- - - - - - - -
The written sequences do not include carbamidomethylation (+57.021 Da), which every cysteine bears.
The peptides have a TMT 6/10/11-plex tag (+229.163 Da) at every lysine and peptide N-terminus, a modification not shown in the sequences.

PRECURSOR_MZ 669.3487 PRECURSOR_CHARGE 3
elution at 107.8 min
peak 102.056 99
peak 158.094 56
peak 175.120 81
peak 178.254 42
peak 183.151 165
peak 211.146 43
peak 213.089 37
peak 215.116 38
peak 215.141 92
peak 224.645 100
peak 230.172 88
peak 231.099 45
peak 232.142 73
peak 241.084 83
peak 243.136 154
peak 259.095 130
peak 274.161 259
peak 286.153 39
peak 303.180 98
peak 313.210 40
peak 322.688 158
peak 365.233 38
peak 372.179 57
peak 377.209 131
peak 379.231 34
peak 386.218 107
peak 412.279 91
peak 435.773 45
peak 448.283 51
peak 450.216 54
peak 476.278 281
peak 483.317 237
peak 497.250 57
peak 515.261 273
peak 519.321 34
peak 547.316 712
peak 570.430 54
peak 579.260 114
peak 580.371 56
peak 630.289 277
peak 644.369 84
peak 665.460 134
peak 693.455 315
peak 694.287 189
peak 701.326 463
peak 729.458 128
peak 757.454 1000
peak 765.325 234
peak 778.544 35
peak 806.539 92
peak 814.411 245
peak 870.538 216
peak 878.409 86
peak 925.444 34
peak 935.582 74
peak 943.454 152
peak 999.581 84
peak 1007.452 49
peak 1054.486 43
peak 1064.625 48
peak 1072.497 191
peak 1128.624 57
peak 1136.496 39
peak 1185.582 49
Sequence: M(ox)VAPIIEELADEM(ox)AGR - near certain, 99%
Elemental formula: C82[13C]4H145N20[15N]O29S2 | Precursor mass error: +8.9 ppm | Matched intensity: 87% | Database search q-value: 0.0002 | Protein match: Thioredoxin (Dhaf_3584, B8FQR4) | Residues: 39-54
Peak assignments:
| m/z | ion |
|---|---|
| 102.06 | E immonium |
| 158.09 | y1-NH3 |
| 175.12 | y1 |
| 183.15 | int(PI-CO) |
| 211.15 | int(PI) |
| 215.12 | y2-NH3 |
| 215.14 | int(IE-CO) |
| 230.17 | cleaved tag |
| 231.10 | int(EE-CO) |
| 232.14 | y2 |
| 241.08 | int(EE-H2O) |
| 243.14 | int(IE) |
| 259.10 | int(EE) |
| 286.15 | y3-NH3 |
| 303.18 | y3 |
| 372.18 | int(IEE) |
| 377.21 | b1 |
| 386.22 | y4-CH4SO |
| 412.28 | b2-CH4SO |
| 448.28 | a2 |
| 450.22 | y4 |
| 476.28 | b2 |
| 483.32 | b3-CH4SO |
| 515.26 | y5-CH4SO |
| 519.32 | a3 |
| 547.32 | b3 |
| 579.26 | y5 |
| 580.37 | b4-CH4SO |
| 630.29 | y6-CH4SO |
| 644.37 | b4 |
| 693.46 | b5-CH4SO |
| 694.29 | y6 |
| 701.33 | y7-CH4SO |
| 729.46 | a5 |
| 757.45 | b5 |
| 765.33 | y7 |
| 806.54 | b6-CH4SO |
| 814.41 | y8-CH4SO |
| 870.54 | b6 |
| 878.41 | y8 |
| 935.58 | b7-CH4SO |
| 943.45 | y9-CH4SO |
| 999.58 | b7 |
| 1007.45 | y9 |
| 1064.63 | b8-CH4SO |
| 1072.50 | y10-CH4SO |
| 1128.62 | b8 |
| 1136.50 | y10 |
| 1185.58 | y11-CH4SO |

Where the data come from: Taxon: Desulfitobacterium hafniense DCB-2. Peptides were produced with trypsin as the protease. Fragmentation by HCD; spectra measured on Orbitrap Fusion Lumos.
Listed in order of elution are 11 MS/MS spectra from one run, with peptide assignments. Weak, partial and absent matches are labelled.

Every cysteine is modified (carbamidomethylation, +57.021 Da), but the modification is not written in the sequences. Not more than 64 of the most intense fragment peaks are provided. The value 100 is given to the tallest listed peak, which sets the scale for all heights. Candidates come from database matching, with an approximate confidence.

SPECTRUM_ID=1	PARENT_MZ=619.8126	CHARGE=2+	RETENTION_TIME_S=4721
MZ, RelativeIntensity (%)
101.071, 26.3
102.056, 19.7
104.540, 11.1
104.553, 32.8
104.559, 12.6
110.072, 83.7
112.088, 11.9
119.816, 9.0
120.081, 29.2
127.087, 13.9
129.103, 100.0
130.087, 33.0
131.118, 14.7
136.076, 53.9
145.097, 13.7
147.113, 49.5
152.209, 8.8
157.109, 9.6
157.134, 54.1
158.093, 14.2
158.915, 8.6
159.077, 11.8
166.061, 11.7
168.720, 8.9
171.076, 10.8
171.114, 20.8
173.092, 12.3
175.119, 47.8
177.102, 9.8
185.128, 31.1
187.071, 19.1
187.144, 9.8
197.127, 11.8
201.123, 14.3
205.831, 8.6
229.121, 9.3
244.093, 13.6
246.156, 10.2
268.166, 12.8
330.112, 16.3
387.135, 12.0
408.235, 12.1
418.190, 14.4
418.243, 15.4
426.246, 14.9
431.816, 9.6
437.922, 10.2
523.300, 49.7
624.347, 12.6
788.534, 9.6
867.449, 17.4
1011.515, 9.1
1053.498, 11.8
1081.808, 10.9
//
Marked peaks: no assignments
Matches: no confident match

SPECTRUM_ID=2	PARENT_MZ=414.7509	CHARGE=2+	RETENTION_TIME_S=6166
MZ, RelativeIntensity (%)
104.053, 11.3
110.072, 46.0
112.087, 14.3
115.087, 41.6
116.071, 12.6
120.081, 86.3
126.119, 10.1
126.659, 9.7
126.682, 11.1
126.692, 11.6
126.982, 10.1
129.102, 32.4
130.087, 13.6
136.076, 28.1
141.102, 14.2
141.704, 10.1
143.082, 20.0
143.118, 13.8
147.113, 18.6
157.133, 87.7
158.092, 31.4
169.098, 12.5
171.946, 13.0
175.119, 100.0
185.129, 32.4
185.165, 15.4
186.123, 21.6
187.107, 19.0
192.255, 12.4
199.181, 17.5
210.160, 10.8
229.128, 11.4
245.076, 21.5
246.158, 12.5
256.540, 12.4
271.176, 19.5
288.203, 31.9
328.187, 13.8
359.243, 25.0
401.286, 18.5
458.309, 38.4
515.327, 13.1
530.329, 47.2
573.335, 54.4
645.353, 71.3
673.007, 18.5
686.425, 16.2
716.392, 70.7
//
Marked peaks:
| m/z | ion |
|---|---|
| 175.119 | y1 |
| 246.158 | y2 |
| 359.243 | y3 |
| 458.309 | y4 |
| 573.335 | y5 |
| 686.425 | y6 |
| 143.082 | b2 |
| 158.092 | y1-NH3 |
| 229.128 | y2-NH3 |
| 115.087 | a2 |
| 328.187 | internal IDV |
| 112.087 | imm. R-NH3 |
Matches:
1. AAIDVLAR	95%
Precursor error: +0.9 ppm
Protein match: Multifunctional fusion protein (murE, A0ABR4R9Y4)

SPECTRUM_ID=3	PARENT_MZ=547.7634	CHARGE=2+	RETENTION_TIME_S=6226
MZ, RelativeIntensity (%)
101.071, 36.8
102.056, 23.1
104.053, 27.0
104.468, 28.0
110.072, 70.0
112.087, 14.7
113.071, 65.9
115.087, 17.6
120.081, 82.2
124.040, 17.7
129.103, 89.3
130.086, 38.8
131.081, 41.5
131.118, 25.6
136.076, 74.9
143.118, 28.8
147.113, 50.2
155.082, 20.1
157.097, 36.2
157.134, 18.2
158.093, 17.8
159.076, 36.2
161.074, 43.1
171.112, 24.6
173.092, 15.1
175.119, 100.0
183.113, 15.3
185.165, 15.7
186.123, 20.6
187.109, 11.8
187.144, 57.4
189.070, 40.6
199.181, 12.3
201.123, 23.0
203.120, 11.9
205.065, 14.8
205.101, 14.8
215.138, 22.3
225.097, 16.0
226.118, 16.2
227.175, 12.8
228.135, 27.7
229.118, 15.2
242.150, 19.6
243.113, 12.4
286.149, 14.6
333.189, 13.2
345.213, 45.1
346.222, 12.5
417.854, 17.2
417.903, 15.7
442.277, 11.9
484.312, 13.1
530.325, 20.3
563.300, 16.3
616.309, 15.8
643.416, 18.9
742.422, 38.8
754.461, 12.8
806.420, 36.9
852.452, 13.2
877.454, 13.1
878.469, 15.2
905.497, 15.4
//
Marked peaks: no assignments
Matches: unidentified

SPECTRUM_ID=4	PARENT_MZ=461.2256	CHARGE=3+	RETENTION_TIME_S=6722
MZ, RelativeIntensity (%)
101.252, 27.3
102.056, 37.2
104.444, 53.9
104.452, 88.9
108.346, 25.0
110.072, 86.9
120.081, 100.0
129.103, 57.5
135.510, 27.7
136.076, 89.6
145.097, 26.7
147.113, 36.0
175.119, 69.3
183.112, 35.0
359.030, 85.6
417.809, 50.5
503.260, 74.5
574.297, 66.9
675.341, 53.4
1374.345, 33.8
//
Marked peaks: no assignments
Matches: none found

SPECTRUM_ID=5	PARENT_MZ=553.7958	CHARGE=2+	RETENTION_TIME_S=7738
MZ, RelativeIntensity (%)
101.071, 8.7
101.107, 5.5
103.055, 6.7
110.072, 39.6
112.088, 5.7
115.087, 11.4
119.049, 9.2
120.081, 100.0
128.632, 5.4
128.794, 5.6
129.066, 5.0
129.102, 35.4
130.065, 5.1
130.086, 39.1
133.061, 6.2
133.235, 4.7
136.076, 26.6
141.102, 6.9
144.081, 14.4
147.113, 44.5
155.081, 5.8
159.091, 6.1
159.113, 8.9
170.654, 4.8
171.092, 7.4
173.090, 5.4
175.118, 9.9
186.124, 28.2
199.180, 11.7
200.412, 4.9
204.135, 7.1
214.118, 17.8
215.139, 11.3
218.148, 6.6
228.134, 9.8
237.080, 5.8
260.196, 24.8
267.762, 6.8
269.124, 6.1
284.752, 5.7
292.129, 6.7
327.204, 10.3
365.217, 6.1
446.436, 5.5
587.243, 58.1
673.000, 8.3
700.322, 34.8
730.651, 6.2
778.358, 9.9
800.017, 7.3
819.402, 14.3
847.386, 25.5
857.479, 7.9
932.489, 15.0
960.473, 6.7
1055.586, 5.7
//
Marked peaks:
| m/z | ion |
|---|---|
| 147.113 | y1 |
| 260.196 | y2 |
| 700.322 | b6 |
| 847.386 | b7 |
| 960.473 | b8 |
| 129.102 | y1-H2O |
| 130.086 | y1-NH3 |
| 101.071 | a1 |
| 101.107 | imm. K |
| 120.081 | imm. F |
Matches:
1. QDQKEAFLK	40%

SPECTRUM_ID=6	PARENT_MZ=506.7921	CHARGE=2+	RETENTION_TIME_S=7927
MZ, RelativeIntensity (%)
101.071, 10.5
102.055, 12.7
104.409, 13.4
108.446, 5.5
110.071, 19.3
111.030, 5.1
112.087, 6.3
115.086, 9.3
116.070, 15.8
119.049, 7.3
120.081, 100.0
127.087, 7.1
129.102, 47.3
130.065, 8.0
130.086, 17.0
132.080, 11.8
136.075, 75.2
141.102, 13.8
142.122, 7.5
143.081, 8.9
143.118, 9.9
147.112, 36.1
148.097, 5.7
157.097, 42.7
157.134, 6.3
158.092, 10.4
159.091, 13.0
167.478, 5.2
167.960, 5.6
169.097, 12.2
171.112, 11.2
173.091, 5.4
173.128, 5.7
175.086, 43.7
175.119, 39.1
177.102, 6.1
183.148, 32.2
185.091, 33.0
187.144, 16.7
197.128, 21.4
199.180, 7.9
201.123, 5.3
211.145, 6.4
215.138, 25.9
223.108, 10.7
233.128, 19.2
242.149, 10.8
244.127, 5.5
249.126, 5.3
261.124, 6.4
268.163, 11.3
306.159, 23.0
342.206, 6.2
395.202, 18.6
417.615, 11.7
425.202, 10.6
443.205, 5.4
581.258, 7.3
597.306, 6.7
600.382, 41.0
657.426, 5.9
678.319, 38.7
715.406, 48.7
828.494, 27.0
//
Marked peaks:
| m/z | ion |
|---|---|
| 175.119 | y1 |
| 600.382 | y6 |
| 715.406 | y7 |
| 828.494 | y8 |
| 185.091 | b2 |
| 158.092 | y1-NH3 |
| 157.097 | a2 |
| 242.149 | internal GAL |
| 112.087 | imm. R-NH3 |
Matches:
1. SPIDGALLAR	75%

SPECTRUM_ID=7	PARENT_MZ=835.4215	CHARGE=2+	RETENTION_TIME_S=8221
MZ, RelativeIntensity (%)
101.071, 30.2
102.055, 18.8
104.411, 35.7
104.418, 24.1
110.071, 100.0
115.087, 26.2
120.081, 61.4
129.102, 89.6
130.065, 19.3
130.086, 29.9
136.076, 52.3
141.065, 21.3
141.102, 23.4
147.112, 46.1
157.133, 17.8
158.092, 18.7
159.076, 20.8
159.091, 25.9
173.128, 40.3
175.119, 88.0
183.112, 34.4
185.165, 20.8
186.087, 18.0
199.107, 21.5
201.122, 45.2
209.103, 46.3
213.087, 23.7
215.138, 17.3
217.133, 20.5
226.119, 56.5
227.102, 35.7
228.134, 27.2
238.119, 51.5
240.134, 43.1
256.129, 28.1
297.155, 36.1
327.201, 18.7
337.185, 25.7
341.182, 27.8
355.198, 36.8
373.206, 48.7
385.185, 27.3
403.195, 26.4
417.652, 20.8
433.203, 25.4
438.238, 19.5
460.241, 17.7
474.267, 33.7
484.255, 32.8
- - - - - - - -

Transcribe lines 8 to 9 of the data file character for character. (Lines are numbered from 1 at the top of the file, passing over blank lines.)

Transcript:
peak 178.254 42
peak 183.151 165